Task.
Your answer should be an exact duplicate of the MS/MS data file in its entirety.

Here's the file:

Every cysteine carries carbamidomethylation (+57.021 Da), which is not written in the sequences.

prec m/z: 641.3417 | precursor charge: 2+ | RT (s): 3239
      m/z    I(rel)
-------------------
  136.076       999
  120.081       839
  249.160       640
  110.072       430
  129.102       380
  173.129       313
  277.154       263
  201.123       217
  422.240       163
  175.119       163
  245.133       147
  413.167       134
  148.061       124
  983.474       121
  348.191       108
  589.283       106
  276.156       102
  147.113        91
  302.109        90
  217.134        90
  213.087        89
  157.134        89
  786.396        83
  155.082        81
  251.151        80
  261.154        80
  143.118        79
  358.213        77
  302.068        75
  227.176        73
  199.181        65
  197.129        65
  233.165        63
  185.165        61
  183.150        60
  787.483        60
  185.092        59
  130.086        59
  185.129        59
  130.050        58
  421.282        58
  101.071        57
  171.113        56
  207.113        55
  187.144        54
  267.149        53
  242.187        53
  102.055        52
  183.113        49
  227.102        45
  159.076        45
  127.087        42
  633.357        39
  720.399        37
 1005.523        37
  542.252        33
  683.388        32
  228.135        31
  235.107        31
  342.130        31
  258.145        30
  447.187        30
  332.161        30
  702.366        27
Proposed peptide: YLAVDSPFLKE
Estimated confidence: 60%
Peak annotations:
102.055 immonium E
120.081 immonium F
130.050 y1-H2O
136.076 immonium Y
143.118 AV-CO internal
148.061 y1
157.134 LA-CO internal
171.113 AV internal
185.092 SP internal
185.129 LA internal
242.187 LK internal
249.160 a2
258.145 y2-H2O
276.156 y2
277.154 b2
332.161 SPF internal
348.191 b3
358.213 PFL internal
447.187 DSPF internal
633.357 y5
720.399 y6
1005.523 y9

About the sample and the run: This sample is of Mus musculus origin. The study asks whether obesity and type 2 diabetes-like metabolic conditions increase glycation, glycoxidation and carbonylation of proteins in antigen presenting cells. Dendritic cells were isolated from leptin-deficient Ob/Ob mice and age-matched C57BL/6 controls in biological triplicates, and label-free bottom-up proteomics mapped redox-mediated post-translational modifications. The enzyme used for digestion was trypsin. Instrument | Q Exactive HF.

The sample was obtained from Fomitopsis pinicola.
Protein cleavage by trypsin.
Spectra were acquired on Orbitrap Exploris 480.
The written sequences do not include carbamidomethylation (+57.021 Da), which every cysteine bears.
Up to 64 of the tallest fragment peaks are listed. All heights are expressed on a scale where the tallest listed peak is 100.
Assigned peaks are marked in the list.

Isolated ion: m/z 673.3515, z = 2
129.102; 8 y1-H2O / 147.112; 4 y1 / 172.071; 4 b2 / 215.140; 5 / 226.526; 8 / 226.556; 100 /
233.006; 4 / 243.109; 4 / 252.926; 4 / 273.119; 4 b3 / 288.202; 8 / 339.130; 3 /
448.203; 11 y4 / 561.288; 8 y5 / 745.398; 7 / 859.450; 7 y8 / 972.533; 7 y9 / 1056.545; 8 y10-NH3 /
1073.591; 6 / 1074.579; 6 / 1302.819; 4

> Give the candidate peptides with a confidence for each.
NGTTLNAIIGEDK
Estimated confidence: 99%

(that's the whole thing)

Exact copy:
Every cysteine carries carbamidomethylation (+57.021 Da), which is not written in the sequences.

prec m/z: 641.3417 | precursor charge: 2+ | RT (s): 3239
      m/z    I(rel)
-------------------
  136.076       999
  120.081       839
  249.160       640
  110.072       430
  129.102       380
  173.129       313
  277.154       263
  201.123       217
  422.240       163
  175.119       163
  245.133       147
  413.167       134
  148.061       124
  983.474       121
  348.191       108
  589.283       106
  276.156       102
  147.113        91
  302.109        90
  217.134        90
  213.087        89
  157.134        89
  786.396        83
  155.082        81
  251.151        80
  261.154        80
  143.118        79
  358.213        77
  302.068        75
  227.176        73
  199.181        65
  197.129        65
  233.165        63
  185.165        61
  183.150        60
  787.483        60
  185.092        59
  130.086        59
  185.129        59
  130.050        58
  421.282        58
  101.071        57
  171.113        56
  207.113        55
  187.144        54
  267.149        53
  242.187        53
  102.055        52
  183.113        49
  227.102        45
  159.076        45
  127.087        42
  633.357        39
  720.399        37
 1005.523        37
  542.252        33
  683.388        32
  228.135        31
  235.107        31
  342.130        31
  258.145        30
  447.187        30
  332.161        30
  702.366        27
Proposed peptide: YLAVDSPFLKE
Estimated confidence: 60%
Peak annotations:
102.055 immonium E
120.081 immonium F
130.050 y1-H2O
136.076 immonium Y
143.118 AV-CO internal
148.061 y1
157.134 LA-CO internal
171.113 AV internal
185.092 SP internal
185.129 LA internal
242.187 LK internal
249.160 a2
258.145 y2-H2O
276.156 y2
277.154 b2
332.161 SPF internal
348.191 b3
358.213 PFL internal
447.187 DSPF internal
633.357 y5
720.399 y6
1005.523 y9

About the sample and the run: This sample is of Mus musculus origin. The study asks whether obesity and type 2 diabetes-like metabolic conditions increase glycation, glycoxidation and carbonylation of proteins in antigen presenting cells. Dendritic cells were isolated from leptin-deficient Ob/Ob mice and age-matched C57BL/6 controls in biological triplicates, and label-free bottom-up proteomics mapped redox-mediated post-translational modifications. The enzyme used for digestion was trypsin. Instrument | Q Exactive HF.

The sample was obtained from Fomitopsis pinicola.
Protein cleavage by trypsin.
Spectra were acquired on Orbitrap Exploris 480.
The written sequences do not include carbamidomethylation (+57.021 Da), which every cysteine bears.
Up to 64 of the tallest fragment peaks are listed. All heights are expressed on a scale where the tallest listed peak is 100.
Assigned peaks are marked in the list.

Isolated ion: m/z 673.3515, z = 2
129.102; 8 y1-H2O / 147.112; 4 y1 / 172.071; 4 b2 / 215.140; 5 / 226.526; 8 / 226.556; 100 /
233.006; 4 / 243.109; 4 / 252.926; 4 / 273.119; 4 b3 / 288.202; 8 / 339.130; 3 /
448.203; 11 y4 / 561.288; 8 y5 / 745.398; 7 / 859.450; 7 y8 / 972.533; 7 y9 / 1056.545; 8 y10-NH3 /
1073.591; 6 / 1074.579; 6 / 1302.819; 4

> Give the candidate peptides with a confidence for each.
NGTTLNAIIGEDK
Estimated confidence: 99%